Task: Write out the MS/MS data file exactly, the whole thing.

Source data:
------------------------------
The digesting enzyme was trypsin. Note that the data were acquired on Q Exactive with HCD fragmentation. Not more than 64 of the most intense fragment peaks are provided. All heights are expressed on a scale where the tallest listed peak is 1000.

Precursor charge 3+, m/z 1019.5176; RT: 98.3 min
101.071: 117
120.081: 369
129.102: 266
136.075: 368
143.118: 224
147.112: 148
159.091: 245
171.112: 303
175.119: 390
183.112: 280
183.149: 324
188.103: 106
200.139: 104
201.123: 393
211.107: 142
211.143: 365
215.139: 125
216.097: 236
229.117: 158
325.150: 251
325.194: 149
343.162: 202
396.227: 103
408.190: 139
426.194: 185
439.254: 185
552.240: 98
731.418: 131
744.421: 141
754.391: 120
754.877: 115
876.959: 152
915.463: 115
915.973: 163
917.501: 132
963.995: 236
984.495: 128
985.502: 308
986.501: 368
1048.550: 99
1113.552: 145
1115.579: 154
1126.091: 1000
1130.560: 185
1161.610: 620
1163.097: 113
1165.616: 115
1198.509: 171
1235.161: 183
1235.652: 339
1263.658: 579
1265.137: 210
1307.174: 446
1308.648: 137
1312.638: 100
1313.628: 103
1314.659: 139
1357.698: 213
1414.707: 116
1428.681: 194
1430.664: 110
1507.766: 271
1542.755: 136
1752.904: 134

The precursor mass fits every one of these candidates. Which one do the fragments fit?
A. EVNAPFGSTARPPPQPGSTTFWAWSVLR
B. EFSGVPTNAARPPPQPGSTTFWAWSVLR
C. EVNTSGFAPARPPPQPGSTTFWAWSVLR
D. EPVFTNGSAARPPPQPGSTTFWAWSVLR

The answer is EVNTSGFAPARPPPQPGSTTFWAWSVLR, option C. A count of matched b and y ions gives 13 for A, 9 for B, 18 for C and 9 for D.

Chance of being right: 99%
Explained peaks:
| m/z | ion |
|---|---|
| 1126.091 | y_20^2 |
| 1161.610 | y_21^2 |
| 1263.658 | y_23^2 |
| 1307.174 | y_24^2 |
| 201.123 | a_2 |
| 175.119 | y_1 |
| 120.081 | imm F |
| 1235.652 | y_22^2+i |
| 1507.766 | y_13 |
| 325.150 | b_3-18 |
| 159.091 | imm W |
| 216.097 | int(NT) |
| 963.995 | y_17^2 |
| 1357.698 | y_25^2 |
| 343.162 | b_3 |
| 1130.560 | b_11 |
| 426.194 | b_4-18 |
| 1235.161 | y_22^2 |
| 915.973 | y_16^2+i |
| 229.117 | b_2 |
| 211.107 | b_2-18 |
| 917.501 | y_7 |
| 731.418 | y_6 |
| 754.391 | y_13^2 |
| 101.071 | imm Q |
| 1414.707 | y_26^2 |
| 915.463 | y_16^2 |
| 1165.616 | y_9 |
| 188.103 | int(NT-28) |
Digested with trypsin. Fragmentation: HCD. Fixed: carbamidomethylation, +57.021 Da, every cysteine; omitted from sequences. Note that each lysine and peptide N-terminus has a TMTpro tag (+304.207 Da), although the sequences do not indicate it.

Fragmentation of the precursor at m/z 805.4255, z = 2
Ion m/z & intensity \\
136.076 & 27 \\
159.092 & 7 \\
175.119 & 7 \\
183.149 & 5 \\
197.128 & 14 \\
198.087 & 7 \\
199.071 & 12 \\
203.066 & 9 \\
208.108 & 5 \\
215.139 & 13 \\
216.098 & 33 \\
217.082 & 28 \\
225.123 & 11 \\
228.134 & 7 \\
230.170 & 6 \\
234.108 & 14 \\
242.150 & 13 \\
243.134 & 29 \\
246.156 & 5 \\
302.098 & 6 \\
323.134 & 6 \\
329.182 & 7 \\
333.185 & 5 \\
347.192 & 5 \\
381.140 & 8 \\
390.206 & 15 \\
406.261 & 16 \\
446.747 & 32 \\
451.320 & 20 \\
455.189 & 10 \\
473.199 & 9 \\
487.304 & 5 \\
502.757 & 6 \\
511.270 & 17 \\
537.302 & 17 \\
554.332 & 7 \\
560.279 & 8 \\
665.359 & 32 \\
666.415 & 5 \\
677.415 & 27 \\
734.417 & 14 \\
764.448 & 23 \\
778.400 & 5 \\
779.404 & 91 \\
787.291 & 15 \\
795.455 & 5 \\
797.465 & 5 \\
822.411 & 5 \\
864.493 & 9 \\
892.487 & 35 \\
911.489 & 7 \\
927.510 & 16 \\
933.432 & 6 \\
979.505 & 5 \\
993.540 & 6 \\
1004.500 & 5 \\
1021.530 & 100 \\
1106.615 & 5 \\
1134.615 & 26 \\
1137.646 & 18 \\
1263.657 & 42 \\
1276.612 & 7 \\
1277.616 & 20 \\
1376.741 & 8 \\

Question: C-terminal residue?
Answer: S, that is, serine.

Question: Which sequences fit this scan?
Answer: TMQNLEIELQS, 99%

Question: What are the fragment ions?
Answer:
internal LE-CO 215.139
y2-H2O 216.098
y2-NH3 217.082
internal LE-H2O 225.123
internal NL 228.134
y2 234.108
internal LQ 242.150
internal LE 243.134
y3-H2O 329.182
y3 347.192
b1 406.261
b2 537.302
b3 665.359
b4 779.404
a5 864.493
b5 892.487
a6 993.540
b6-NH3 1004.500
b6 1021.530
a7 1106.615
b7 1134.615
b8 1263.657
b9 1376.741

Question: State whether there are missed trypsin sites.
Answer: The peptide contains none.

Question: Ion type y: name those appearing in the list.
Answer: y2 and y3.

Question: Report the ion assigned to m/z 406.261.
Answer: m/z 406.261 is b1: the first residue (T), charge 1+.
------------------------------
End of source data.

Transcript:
The digesting enzyme was trypsin. Note that the data were acquired on Q Exactive with HCD fragmentation. Not more than 64 of the most intense fragment peaks are provided. All heights are expressed on a scale where the tallest listed peak is 1000.

Precursor charge 3+, m/z 1019.5176; RT: 98.3 min
101.071: 117
120.081: 369
129.102: 266
136.075: 368
143.118: 224
147.112: 148
159.091: 245
171.112: 303
175.119: 390
183.112: 280
183.149: 324
188.103: 106
200.139: 104
201.123: 393
211.107: 142
211.143: 365
215.139: 125
216.097: 236
229.117: 158
325.150: 251
325.194: 149
343.162: 202
396.227: 103
408.190: 139
426.194: 185
439.254: 185
552.240: 98
731.418: 131
744.421: 141
754.391: 120
754.877: 115
876.959: 152
915.463: 115
915.973: 163
917.501: 132
963.995: 236
984.495: 128
985.502: 308
986.501: 368
1048.550: 99
1113.552: 145
1115.579: 154
1126.091: 1000
1130.560: 185
1161.610: 620
1163.097: 113
1165.616: 115
1198.509: 171
1235.161: 183
1235.652: 339
1263.658: 579
1265.137: 210
1307.174: 446
1308.648: 137
1312.638: 100
1313.628: 103
1314.659: 139
1357.698: 213
1414.707: 116
1428.681: 194
1430.664: 110
1507.766: 271
1542.755: 136
1752.904: 134

The precursor mass fits every one of these candidates. Which one do the fragments fit?
A. EVNAPFGSTARPPPQPGSTTFWAWSVLR
B. EFSGVPTNAARPPPQPGSTTFWAWSVLR
C. EVNTSGFAPARPPPQPGSTTFWAWSVLR
D. EPVFTNGSAARPPPQPGSTTFWAWSVLR

The answer is EVNTSGFAPARPPPQPGSTTFWAWSVLR, option C. A count of matched b and y ions gives 13 for A, 9 for B, 18 for C and 9 for D.

Chance of being right: 99%
Explained peaks:
| m/z | ion |
|---|---|
| 1126.091 | y_20^2 |
| 1161.610 | y_21^2 |
| 1263.658 | y_23^2 |
| 1307.174 | y_24^2 |
| 201.123 | a_2 |
| 175.119 | y_1 |
| 120.081 | imm F |
| 1235.652 | y_22^2+i |
| 1507.766 | y_13 |
| 325.150 | b_3-18 |
| 159.091 | imm W |
| 216.097 | int(NT) |
| 963.995 | y_17^2 |
| 1357.698 | y_25^2 |
| 343.162 | b_3 |
| 1130.560 | b_11 |
| 426.194 | b_4-18 |
| 1235.161 | y_22^2 |
| 915.973 | y_16^2+i |
| 229.117 | b_2 |
| 211.107 | b_2-18 |
| 917.501 | y_7 |
| 731.418 | y_6 |
| 754.391 | y_13^2 |
| 101.071 | imm Q |
| 1414.707 | y_26^2 |
| 915.463 | y_16^2 |
| 1165.616 | y_9 |
| 188.103 | int(NT-28) |
Digested with trypsin. Fragmentation: HCD. Fixed: carbamidomethylation, +57.021 Da, every cysteine; omitted from sequences. Note that each lysine and peptide N-terminus has a TMTpro tag (+304.207 Da), although the sequences do not indicate it.

Fragmentation of the precursor at m/z 805.4255, z = 2
Ion m/z & intensity \\
136.076 & 27 \\
159.092 & 7 \\
175.119 & 7 \\
183.149 & 5 \\
197.128 & 14 \\
198.087 & 7 \\
199.071 & 12 \\
203.066 & 9 \\
208.108 & 5 \\
215.139 & 13 \\
216.098 & 33 \\
217.082 & 28 \\
225.123 & 11 \\
228.134 & 7 \\
230.170 & 6 \\
234.108 & 14 \\
242.150 & 13 \\
243.134 & 29 \\
246.156 & 5 \\
302.098 & 6 \\
323.134 & 6 \\
329.182 & 7 \\
333.185 & 5 \\
347.192 & 5 \\
381.140 & 8 \\
390.206 & 15 \\
406.261 & 16 \\
446.747 & 32 \\
451.320 & 20 \\
455.189 & 10 \\
473.199 & 9 \\
487.304 & 5 \\
502.757 & 6 \\
511.270 & 17 \\
537.302 & 17 \\
554.332 & 7 \\
560.279 & 8 \\
665.359 & 32 \\
666.415 & 5 \\
677.415 & 27 \\
734.417 & 14 \\
764.448 & 23 \\
778.400 & 5 \\
779.404 & 91 \\
787.291 & 15 \\
795.455 & 5 \\
797.465 & 5 \\
822.411 & 5 \\
864.493 & 9 \\
892.487 & 35 \\
911.489 & 7 \\
927.510 & 16 \\
933.432 & 6 \\
979.505 & 5 \\
993.540 & 6 \\
1004.500 & 5 \\
1021.530 & 100 \\
1106.615 & 5 \\
1134.615 & 26 \\
1137.646 & 18 \\
1263.657 & 42 \\
1276.612 & 7 \\
1277.616 & 20 \\
1376.741 & 8 \\

Question: C-terminal residue?
Answer: S, that is, serine.

Question: Which sequences fit this scan?
Answer: TMQNLEIELQS, 99%

Question: What are the fragment ions?
Answer:
internal LE-CO 215.139
y2-H2O 216.098
y2-NH3 217.082
internal LE-H2O 225.123
internal NL 228.134
y2 234.108
internal LQ 242.150
internal LE 243.134
y3-H2O 329.182
y3 347.192
b1 406.261
b2 537.302
b3 665.359
b4 779.404
a5 864.493
b5 892.487
a6 993.540
b6-NH3 1004.500
b6 1021.530
a7 1106.615
b7 1134.615
b8 1263.657
b9 1376.741

Question: State whether there are missed trypsin sites.
Answer: The peptide contains none.

Question: Ion type y: name those appearing in the list.
Answer: y2 and y3.

Question: Report the ion assigned to m/z 406.261.
Answer: m/z 406.261 is b1: the first residue (T), charge 1+.